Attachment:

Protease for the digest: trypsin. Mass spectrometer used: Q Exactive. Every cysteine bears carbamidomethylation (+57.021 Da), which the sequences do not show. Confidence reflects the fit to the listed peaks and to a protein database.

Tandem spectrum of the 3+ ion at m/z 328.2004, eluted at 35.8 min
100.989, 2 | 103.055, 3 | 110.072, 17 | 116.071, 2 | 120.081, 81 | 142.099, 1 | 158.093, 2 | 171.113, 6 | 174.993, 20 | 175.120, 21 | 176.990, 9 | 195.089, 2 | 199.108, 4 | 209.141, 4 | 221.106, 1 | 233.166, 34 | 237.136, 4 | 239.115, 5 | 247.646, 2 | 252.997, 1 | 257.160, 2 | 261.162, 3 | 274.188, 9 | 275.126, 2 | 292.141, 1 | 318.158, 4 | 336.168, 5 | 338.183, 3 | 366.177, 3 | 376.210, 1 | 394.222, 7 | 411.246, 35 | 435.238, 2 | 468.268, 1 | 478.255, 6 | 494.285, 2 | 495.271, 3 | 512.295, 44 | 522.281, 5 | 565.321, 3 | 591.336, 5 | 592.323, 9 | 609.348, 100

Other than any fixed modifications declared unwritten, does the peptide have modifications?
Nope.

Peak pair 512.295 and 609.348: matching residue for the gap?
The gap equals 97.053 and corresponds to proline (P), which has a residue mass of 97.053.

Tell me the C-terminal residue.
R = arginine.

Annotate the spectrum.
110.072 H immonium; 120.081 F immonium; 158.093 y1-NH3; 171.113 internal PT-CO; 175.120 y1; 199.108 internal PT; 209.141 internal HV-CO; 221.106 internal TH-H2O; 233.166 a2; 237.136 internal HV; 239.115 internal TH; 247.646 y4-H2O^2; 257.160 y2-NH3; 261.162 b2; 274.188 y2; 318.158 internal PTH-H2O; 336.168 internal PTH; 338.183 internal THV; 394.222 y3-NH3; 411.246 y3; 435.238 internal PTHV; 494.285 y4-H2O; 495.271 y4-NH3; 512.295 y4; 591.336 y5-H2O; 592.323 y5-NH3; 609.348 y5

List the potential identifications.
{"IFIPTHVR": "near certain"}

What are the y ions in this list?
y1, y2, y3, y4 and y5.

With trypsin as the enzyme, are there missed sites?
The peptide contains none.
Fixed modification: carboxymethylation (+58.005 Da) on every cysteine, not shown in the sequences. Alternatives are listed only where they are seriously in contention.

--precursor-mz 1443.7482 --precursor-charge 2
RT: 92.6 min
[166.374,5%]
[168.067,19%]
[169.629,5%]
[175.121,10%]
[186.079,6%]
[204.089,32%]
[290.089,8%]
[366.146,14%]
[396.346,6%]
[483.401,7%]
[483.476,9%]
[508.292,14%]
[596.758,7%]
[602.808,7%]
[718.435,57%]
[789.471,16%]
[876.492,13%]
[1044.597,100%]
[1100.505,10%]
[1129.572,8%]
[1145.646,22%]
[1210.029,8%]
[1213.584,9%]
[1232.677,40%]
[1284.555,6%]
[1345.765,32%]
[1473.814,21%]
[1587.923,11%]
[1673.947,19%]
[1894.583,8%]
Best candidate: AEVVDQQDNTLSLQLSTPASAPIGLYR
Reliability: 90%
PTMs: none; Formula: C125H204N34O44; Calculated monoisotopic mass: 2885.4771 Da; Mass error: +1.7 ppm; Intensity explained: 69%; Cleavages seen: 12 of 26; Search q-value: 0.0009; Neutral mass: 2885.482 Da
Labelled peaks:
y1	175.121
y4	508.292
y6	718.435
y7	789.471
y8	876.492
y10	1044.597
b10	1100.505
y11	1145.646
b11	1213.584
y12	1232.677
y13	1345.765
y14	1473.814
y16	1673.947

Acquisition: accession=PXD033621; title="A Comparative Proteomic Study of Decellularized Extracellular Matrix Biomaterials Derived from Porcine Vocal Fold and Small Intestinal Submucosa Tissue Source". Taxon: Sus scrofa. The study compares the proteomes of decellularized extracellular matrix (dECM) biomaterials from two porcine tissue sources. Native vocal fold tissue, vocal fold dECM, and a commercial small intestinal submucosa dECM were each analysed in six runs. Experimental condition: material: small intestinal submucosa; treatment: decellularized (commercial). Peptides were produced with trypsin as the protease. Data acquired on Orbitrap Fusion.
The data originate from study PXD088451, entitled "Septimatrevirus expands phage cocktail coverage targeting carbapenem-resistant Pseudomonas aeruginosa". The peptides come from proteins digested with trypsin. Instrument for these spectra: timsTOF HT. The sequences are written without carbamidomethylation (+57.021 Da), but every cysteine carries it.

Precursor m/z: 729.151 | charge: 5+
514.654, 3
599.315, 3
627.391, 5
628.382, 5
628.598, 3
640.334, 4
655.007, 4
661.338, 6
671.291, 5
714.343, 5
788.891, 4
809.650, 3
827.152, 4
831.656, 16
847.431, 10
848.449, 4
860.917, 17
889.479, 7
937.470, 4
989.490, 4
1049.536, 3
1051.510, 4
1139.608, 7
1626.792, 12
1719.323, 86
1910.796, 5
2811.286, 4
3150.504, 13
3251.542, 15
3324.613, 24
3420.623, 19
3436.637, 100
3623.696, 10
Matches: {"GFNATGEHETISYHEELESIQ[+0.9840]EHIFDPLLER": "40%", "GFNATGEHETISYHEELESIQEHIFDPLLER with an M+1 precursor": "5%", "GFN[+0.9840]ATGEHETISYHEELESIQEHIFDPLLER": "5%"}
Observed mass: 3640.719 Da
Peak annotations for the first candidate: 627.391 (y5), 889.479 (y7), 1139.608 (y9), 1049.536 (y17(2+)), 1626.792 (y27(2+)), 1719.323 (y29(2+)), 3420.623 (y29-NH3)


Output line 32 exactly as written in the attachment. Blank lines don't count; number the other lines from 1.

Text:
[508.292,14%]